September 9, 2011
On September 9, 1965, the Department of Housing and Urban Development Act was signed into law by President Lyndon B. Johnson, which created the United States Department of Housing and Urban Development.
The Department, commonly known as “HUD,” was part of Johnson’s “Great Society” program that was intended to work towards the elimination of poverty and racial injustice.
As such, HUD operates to provide housing assistance to low-income individuals and families, and bans housing discrimination based on race, sex, national origin, or religion.
Of course, that’s a bit of an oversimplification of HUD’s functions, which have changed and expanded since its initial formation.
The passage of the HUD Act didn’t explicitly increase funding for any housing or rent programs, nor did it expressly create any such programs (that was actually done by the Housing and Urban Development Act of 1965, passed less than a month earlier).
Instead, the Act created HUD, which is itself quite significant.
Until the Act’s passage, there wasn’t a cabinet-level agency that addressed housing and urban development at the federal level, which HUD now does.
Not only did such an agency allow for more centralized coordination over existing program administration and federal funds allocation, but it laid the groundwork for the future expansion of such programs and funds.
In fact, it was only three years later that the Fair Housing Act was enacted as part of the Civil Rights Act of 1968.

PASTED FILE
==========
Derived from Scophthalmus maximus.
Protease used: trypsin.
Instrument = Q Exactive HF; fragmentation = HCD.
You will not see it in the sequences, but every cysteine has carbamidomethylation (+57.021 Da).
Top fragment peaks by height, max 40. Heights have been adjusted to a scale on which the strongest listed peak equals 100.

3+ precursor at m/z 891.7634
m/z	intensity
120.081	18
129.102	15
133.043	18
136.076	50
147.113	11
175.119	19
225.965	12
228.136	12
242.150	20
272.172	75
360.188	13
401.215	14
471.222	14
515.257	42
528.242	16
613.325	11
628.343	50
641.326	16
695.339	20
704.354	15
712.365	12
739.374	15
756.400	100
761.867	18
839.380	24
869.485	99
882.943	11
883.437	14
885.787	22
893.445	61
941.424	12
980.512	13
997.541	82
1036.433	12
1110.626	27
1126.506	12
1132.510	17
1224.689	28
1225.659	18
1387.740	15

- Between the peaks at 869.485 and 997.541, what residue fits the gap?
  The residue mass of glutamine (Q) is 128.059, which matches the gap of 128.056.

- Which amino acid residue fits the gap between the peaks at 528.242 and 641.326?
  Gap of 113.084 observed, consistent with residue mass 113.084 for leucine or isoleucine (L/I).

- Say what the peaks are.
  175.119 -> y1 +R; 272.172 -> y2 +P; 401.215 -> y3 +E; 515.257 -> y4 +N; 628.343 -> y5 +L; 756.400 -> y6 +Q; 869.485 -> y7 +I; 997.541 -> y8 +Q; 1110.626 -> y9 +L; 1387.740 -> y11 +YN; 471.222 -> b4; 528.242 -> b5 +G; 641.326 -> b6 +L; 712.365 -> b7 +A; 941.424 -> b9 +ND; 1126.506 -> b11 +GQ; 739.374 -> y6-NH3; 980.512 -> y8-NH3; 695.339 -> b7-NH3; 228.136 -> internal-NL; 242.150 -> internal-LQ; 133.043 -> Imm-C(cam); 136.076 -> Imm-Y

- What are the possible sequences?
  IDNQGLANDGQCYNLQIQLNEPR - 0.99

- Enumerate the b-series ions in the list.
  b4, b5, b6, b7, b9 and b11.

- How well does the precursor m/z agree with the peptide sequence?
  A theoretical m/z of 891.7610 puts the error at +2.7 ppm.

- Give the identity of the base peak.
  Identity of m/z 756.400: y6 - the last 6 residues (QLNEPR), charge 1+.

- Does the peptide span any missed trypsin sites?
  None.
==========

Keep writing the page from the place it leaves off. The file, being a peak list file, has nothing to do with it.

Although the earlier Civil Rights Act of 1866 also prohibited housing discrimination based on race, the only available remedy were civil suits, which in some areas or circumstances was no remedy at all.
The Fair Housing Act created provisions that made HUD responsible for hearing complaints of housing discrimination, investigating those complaints, and penalizing violators of the law.
In addition based on race, religion, and national origin, further amendments to the Fair Housing Act have also banned discrimination based on gender (in 1974), and individuals with disabilities and families with children (in 1988).
With HUD currently hearing over 2 million cases of housing discrimination each year, enforcement of federal anti-discrimination laws has become a major function of HUD.
Another major function of HUD, as mentioned earlier, is providing economic housing assistance to low-income individuals and families.
Nevertheless, at least two programs administered by HUD are fairly prominent: Section 8 housing and Federal Housing Administration (FHA).
“Section 8” (short for “Section 8 of the United States Housing Act of 1937”) provides partial or complete financial assistance to low-income families.
Because of the program’s popularity and limited funding, the waiting list to receive such benefits can be very long, often with families waiting three to six years.
The FHA, which became a part of HUD in 1965 at its inception, is mainly engaged in insuring private home mortgages.
The FHA has become especially prominent since the subprime mortgage crisis.
The crisis was followed by a widespread credit crunch, leaving FHA-insured loans one of, if not the only option for many potential home-buyers.
Indeed, the share of home purchases financed with FHA mortgages went from 2% to over 33% because of the crunch.
Undoubtedly, since its creation in 1965, HUD has had, and continues to have a significant impact in America’s housing, and with the housing market still in unrest, the agency will surely have a large role to play in the future.